Steel Products Prices North America

Cliffs Looks Forward to HBI Facility, Section 232 Action

Written by Sandy Williams

Cliffs Natural Resources is psyched to begin construction on its HBI facility. The company is currently in discussions with potential financial partners that align with Cliffs’ strategy for growth. CEO Lorenzo Goncalves says a financial partner for a $700 million private investment is not necessary to move the project forward, but would be nice to have.

The HBI plant to be constructed in Toledo, Ohio, will be fed by pellets from Cliffs’ own mines and will serve EAF mills in the Great Lakes region. Goncalves plans to run HBI production the same way the company does its iron ore pellets—reliable and consistent quality, tailor-made for each customer, he said. The facility will have a capacity of 1.6 million long tons and be completed in 2020. The HBI facility will expand Cliffs’ customer base to both blast furnace and EAF steelmakers, as well as providing a high margin outlet for 2.5 million long tons of its own pellets.

Goncalves attributed Cliffs’ location in the U.S. as a factor in its successful return to profitability. “The American business environment is predictable,” he said, “and we operate in a very mature economic and legal environment.” The three trade cases on hot rolled, cold rolled and coated steels were examples of “real action” that was implemented under the Obama administration.

“Some countries and some players within the United States did not get the underlying message of these three cases and continue to find ways to cheat the system. The next thing is the Section 232 investigation, self-initiated by the Trump administration. The Department of Commerce recognized the importance of steel to our national security, not just on defense-related products but on a lot of other things, from infrastructure to energy. While the 232 final determination has been delayed for reasons completely unrelated to the issue itself, we remain confident that some level of restrictive measure will be recommended soon. Even though Cliffs already has a strong business in the United States, going into the second half of the year, Section 232 should help our clients and make the second half even better for them. And that would be a positive for Cliffs, as well.”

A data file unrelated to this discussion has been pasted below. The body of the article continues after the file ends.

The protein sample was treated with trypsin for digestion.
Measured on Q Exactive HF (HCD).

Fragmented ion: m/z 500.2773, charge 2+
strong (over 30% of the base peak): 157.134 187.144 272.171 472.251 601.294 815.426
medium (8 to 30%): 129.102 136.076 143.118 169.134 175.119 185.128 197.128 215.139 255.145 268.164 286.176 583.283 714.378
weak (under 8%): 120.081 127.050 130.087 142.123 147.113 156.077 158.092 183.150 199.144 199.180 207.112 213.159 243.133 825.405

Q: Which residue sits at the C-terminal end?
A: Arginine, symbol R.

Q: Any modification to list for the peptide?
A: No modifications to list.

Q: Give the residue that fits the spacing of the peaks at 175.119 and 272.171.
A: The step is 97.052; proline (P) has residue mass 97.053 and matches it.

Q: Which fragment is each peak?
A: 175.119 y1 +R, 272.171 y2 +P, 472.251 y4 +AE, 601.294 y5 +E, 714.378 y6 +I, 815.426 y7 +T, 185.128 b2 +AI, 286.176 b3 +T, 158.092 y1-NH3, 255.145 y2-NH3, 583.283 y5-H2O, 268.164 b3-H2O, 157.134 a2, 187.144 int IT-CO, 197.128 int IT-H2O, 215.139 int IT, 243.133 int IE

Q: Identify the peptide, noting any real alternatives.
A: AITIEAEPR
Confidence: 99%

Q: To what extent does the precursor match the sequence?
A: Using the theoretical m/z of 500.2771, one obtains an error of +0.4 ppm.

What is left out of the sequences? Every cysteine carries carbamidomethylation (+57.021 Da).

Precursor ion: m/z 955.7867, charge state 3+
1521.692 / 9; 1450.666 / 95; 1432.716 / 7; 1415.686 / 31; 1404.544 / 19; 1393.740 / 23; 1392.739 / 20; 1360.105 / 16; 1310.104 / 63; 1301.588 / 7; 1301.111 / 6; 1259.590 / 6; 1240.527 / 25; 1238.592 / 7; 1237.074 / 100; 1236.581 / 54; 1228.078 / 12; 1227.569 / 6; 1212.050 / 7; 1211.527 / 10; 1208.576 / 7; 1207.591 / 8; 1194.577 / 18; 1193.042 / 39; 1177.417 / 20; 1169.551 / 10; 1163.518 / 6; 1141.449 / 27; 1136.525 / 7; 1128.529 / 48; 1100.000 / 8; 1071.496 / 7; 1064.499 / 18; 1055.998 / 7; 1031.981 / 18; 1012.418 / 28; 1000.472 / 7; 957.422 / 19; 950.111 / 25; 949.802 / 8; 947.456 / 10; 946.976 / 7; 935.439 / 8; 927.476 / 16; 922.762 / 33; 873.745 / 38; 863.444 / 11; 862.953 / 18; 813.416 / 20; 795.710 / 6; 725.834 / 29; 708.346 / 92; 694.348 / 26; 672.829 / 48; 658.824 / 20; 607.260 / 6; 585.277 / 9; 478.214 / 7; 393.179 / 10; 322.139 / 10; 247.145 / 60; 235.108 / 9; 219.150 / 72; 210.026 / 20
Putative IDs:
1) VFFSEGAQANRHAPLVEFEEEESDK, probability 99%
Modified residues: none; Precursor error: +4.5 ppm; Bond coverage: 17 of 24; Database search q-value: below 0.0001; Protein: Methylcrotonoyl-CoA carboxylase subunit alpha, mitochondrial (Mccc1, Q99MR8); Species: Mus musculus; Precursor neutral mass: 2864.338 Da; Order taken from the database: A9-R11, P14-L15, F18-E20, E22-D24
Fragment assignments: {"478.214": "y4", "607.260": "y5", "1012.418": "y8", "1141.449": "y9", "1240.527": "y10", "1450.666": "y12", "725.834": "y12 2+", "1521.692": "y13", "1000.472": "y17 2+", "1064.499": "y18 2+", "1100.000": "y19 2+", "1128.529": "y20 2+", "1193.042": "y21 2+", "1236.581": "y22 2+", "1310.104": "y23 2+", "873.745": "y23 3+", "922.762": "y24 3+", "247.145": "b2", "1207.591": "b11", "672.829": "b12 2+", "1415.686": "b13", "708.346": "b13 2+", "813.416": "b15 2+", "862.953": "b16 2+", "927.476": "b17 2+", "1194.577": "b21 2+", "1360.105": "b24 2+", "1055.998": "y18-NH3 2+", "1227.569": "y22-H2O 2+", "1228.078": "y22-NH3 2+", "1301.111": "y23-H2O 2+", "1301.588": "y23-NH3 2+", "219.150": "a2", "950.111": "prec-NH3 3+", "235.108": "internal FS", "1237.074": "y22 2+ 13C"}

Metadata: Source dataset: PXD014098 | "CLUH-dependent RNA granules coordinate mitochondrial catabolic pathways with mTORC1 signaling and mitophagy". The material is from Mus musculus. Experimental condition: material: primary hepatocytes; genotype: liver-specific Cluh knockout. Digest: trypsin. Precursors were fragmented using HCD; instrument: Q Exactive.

Goncalves said he is pleased that some Australian ore producers are now focusing on higher value products and hopes BHP Billiton will soon follow suit. The selling of low-quality ore to traders who stockpile it at ports and then borrow money from China banks using the ore as collateral is an unwelcome cycle that hurts supply and pricing, said Goncalves. Cliffs’ sole Australian mine continues to provide cash flow, but there are no plans to expand the life of the mine, which should be depleted near the time the HBI facility comes online.

Cliffs Natural Resources reported net income from continuing operations of $77 million in the second quarter compared to $30 million in the same quarter in 2016. U.S. iron ore pellet sales volume in the second quarter of 2017 was 4.3 million long tons, a 4 percent increase when compared to the second quarter of 2016, as a result of increased customer demand.

Cliffs reduced its guidance to a conservative estimate of $310 million in net income for 2017, based on the current average price for hot rolled steel of $620 per ton maintaining its level through the end of the year.

“While during the second quarter we saw prices dip below $600, the back of the year is looking stronger,” said Goncalves. “Underlying steel demand continues to improve, but service centers insist on keeping inventories dangerously low. As the bad players continue to understand the threats of a Section 232 to themselves, and imports continue to disappear from the markets, panic buying from service centers and other steel consumers could rise as steel prices in the United States go up sharply and very quickly.”

In the second quarter of 2017, Cliffs reported total company adjusted EBITDA of $137 million, as much as the company made in the first half of last year, thanks to a significant increase in realized iron ore prices in the U.S.

“Our U.S. iron ore business is a beast,” said Goncalves. “In the second quarter, we reported a realized revenue rate of $97 per long ton with an adjusted EBITDA margin of 39 percent. This generated $162 million in adjusted EBITDA on just 4.3 million long tons.”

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